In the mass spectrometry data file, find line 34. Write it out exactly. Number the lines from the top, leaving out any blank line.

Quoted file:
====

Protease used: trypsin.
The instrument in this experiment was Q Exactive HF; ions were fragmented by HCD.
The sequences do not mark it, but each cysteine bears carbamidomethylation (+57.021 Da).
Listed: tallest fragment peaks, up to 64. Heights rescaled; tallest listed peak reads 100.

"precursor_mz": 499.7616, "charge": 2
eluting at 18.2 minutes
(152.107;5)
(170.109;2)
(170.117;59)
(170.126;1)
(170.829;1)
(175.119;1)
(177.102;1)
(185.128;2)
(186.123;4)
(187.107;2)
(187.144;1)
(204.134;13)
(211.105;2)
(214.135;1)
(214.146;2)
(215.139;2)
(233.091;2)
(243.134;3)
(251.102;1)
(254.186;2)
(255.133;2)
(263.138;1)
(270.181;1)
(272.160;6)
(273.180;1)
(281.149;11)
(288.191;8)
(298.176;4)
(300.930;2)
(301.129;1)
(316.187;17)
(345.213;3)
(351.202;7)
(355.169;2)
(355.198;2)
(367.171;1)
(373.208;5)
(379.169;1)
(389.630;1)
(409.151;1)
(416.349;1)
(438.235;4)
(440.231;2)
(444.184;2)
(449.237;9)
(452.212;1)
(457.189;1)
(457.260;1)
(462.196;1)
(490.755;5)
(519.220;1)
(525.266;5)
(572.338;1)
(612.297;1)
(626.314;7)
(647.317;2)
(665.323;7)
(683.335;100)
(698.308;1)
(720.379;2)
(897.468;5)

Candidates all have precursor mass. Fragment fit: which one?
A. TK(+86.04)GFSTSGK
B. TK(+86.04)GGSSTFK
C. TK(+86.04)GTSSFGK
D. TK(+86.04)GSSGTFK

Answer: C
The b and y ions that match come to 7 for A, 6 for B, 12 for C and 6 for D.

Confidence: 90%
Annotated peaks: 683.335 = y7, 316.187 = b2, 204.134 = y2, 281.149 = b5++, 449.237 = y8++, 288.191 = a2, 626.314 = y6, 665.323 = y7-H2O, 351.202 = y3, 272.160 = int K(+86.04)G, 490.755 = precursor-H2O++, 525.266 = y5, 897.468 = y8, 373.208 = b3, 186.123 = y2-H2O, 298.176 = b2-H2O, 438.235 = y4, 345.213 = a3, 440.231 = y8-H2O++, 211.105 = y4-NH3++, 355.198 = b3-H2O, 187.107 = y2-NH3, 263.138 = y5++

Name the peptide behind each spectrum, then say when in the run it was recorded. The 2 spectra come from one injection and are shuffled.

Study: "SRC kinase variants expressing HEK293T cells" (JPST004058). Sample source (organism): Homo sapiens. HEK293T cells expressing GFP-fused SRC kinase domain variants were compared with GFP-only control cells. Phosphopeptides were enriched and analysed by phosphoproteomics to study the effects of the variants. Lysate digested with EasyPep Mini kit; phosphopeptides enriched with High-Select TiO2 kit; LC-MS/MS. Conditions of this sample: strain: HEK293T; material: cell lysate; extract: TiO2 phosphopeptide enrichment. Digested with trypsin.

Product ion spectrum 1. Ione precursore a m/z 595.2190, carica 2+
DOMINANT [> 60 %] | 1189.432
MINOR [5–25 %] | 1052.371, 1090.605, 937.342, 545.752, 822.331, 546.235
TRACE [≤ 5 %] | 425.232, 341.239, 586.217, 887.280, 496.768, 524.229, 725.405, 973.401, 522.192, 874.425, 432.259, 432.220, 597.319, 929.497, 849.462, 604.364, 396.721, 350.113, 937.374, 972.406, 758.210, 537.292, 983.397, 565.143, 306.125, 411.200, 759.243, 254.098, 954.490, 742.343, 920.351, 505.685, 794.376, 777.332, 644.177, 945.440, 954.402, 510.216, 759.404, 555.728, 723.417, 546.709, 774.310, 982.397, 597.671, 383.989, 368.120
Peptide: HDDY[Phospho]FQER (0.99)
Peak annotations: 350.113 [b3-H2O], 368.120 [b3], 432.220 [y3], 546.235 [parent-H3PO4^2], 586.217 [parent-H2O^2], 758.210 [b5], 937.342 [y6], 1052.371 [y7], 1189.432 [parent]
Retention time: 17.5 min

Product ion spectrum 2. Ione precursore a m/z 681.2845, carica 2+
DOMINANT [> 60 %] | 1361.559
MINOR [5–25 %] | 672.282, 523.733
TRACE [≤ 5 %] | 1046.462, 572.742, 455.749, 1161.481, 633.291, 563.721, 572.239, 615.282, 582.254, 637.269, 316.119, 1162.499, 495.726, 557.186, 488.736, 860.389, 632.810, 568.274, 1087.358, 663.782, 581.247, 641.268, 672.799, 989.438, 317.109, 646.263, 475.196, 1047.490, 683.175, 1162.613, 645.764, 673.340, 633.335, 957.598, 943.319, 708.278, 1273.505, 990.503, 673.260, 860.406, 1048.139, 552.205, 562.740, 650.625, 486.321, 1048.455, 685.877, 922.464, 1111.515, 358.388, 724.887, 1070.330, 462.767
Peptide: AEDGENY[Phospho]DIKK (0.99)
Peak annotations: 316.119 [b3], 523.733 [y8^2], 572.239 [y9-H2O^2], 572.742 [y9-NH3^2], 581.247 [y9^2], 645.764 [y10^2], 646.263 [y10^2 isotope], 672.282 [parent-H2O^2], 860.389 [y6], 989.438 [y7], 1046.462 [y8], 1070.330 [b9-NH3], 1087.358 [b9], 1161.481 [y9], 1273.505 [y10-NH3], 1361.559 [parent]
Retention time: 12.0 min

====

(298.176;4)